An old 3.5 inch floppy disk holds
1.44 MB of data. According to my calculations, that's
1,424 KB blocks. For a total of
1,458,176 Bytes. Once formatted as FAT, you end up with
1,457,664 Bytes of storage. But how much audio can a floppy hold?
(Here I mean wave based audio of human speech. It's trivial to fit more in using MIDI or speech synthesis.)
I'm going to use "A Podcast Of Unnecessary Detail" to experiment with, as this blogpost also has too much detail. The podcast is a 39MB MP3, running just over half-an-hour.
Here's the first 40 seconds of the original MP3 file, so you can hear the music, and male and female voices.
That's about 800KB. A floppy can hold about a minute and a half of that quality audio.
A floppy disk holds about
11,000 Kilobits. So, to hold 1,800 seconds (30 minutes) of audio, we need to encode audio at about 6kbps (Kilobits per second)
By coincidence, the Opus audio format supports encoding speech at around 6Kbps.
Here's the same sample of the podcast bounced down to mono and encoded at 6Kbps. The voices are pretty clear, but the music is extremely mushy. (The following files are in .opus format. They should play fine on Android and most desktop browsers).
opusenc in.wav --downmix-mono --bitrate 6 out.opus
But that's still a little too big. The 33 minute podcast weighs in at
1,581,781 Bytes. Too large for a floppy.
--framesize option, we can set the Framesize to 60 milliseconds. Not great for streaming, but we don't care about that, and it makes the files much smaller.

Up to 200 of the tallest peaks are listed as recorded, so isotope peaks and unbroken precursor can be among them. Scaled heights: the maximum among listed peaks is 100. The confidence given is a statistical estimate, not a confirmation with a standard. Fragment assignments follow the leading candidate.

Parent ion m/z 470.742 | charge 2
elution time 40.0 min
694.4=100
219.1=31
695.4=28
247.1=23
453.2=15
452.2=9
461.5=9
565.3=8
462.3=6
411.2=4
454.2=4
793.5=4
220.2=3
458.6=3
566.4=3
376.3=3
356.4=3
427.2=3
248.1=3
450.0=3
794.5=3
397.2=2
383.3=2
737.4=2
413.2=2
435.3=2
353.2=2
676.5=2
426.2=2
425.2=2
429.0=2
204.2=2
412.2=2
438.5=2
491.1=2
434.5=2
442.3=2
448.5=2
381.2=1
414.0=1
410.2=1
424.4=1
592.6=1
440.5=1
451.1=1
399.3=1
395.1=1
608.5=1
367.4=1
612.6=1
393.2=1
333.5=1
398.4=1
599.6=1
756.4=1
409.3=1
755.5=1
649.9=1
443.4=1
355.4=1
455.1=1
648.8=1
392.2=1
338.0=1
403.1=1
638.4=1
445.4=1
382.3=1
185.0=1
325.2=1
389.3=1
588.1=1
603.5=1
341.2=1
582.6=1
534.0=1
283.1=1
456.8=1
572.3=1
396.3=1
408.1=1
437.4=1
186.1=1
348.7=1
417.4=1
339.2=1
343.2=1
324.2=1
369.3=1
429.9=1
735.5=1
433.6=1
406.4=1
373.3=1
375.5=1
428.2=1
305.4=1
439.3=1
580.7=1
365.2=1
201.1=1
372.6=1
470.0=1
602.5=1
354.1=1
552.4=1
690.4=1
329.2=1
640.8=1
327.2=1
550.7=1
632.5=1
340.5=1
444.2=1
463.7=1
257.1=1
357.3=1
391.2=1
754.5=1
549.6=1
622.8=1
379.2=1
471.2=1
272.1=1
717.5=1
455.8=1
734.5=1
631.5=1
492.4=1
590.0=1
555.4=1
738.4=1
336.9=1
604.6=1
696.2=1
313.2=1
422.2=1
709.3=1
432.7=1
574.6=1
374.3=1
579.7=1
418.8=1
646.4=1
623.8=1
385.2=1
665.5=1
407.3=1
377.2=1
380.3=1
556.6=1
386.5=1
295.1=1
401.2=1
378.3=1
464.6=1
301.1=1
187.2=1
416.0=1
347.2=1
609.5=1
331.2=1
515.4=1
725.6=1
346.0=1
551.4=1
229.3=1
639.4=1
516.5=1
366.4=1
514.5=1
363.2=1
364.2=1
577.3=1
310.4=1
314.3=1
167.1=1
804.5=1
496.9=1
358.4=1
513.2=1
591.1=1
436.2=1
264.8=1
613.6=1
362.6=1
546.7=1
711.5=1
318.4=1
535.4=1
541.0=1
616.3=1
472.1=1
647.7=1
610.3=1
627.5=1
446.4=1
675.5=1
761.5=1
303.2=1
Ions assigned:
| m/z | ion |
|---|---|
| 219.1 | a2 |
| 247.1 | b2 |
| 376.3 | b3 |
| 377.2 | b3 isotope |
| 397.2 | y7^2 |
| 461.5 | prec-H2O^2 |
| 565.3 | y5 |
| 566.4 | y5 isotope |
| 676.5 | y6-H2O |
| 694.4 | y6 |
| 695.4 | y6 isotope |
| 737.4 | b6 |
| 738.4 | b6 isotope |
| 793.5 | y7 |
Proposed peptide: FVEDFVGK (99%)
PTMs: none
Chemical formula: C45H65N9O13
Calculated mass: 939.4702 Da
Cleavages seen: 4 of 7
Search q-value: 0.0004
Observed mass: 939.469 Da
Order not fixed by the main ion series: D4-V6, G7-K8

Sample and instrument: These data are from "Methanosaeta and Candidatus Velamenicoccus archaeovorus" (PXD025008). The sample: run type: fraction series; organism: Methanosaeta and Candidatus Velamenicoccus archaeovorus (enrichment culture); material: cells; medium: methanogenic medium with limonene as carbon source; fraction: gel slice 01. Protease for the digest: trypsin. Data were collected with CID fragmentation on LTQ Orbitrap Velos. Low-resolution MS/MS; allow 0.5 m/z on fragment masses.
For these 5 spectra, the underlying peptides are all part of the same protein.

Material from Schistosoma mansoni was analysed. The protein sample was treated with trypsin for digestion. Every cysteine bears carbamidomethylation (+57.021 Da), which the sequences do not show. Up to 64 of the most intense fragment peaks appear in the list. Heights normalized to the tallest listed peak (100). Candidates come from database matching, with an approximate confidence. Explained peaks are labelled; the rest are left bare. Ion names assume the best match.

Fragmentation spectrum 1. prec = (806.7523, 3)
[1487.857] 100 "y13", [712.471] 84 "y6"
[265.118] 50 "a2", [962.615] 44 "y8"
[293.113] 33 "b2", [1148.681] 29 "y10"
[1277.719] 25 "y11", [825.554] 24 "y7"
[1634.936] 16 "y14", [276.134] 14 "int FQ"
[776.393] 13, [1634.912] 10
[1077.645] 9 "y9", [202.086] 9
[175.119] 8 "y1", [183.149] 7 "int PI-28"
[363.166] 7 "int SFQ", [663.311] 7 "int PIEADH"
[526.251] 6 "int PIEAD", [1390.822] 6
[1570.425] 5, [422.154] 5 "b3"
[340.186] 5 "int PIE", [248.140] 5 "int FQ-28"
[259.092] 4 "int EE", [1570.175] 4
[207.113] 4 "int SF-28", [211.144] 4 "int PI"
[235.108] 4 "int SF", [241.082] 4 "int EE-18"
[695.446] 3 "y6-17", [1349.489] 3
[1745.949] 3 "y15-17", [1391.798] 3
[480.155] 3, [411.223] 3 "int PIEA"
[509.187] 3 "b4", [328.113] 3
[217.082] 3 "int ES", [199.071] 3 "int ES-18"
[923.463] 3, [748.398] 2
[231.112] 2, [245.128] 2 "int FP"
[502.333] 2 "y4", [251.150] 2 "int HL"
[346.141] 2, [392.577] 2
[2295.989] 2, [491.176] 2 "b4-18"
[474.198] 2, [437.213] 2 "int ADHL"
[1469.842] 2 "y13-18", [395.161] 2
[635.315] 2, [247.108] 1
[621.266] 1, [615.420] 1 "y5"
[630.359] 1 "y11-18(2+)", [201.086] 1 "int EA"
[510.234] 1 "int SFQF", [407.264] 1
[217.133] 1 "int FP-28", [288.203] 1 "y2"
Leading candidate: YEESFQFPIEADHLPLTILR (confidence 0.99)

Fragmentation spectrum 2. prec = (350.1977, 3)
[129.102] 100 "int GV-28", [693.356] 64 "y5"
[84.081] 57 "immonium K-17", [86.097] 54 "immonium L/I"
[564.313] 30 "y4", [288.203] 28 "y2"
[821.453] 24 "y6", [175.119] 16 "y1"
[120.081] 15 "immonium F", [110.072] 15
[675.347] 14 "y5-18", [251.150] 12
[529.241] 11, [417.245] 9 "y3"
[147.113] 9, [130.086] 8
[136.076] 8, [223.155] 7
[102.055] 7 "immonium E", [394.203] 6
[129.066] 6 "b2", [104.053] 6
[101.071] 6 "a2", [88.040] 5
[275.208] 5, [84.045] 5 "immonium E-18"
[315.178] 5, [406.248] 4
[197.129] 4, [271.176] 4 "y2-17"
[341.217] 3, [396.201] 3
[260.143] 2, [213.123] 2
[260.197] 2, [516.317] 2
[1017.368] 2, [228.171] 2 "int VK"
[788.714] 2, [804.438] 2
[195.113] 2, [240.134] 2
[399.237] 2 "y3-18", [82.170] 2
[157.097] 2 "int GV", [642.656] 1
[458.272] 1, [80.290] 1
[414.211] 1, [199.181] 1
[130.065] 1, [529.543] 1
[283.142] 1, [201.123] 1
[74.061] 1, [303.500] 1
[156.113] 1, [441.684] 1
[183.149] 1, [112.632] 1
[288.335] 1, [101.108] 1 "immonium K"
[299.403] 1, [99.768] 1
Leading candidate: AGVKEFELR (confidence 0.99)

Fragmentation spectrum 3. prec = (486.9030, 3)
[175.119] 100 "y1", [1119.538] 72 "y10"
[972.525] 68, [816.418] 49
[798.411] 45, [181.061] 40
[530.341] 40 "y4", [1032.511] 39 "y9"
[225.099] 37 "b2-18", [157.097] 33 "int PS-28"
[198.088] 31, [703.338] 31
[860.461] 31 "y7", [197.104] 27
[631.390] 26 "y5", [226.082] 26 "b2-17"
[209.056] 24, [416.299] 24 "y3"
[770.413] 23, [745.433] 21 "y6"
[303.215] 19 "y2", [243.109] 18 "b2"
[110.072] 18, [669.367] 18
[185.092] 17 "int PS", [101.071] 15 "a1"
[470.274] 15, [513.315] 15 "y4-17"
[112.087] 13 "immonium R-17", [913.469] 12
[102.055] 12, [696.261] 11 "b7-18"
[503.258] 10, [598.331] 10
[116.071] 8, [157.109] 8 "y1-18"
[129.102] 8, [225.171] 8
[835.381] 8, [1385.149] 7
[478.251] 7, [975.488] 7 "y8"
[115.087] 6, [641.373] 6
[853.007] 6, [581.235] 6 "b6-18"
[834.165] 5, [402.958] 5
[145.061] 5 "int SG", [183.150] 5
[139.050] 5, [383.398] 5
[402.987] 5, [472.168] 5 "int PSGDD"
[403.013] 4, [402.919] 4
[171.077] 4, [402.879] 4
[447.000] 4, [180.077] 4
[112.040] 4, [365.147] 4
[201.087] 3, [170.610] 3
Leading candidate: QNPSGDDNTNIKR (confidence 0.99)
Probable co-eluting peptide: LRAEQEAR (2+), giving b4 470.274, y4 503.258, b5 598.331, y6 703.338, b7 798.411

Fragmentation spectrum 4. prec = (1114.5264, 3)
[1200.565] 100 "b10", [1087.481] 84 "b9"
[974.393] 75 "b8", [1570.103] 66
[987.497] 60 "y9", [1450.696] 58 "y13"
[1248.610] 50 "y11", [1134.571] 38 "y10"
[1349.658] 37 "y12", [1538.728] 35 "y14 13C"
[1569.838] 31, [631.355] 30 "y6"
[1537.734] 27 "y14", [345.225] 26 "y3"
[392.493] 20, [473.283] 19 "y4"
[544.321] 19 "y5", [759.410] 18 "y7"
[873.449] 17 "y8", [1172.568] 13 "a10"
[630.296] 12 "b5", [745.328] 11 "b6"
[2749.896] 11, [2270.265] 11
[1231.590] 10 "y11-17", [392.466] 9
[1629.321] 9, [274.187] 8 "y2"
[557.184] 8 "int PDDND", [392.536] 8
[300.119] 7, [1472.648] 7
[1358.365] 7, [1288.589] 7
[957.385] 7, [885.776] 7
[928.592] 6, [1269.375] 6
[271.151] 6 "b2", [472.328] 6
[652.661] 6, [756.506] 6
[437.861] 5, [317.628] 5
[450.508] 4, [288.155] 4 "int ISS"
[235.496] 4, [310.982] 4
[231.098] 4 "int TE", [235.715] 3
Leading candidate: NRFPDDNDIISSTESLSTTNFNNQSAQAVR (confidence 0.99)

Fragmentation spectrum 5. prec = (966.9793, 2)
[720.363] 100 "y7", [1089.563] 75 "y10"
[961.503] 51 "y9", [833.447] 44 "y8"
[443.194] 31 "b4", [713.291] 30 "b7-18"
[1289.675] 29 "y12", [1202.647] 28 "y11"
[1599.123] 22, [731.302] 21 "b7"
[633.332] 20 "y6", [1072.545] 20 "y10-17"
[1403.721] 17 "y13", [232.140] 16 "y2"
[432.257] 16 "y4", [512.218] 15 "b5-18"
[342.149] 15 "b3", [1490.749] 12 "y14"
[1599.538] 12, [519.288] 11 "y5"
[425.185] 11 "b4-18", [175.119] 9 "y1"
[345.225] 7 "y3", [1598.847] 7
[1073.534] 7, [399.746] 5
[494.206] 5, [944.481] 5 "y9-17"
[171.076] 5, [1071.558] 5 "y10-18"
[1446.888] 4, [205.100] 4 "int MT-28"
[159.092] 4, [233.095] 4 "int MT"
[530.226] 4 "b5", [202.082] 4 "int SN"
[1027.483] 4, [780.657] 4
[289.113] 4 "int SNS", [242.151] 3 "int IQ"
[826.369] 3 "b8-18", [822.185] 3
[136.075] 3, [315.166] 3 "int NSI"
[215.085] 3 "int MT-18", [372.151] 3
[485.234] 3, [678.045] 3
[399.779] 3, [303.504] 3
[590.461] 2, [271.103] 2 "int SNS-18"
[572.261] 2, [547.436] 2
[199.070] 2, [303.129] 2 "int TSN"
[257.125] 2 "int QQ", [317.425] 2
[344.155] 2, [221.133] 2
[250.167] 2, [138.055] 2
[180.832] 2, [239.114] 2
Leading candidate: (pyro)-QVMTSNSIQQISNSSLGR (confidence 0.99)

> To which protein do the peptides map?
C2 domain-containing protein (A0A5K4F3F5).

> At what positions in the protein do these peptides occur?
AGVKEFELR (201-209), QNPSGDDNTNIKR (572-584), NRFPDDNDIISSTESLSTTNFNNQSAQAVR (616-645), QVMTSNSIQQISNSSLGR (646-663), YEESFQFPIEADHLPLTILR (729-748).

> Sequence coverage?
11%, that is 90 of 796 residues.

opusenc has a few more tricks up its sleeve! Using
--cvbr we can force the encoder never to go above a bitrate limit.
opusenc in.wav --downmix-mono --bitrate 6 --cvbr --framesize 60 out.opus we can save 33 minutes, 8 seconds, in
1,422,676 Bytes. Enough space left over on a floppy disk for an image.
opusenc documentation is not quite telling us the whole story! You can pass any number lower than 6 to
opusenc and it will try its best.
In practice, the lowest bitrate it will generate for speech is about 4Kbps. Here's the same sample:
opusenc in.wav --downmix-mono --bitrate 4 out-4.opus
What's the lowest we can go? How low before we lose all meaning?
The absolutely lowest encoding which produced any sound at all was 1.2Kbps. I warn you, this sounds awful!
opusenc in.wav --downmix-mono --bitrate 1.2 --hard-cbr out-1.2-hard.opus
This uses the
--hard-cbr option which forces the encoder to a specific constant bitrate.
About the lowest you can go and still have things even vaguely intelligible was 2Kbps. Again, this sounds horrible, but it is just about possible to understand most of the speech. Even if they do sound like Daleks with low batteries!
opusenc in.wav --downmix-mono --bitrate 2 --hardcbr out-2-hard.opus
If you were prepared to have you audio that shitty, you can just about squeeze a full hour of speech onto an old floppy disk.
So, guess what tomorrow's blog post is going to be...?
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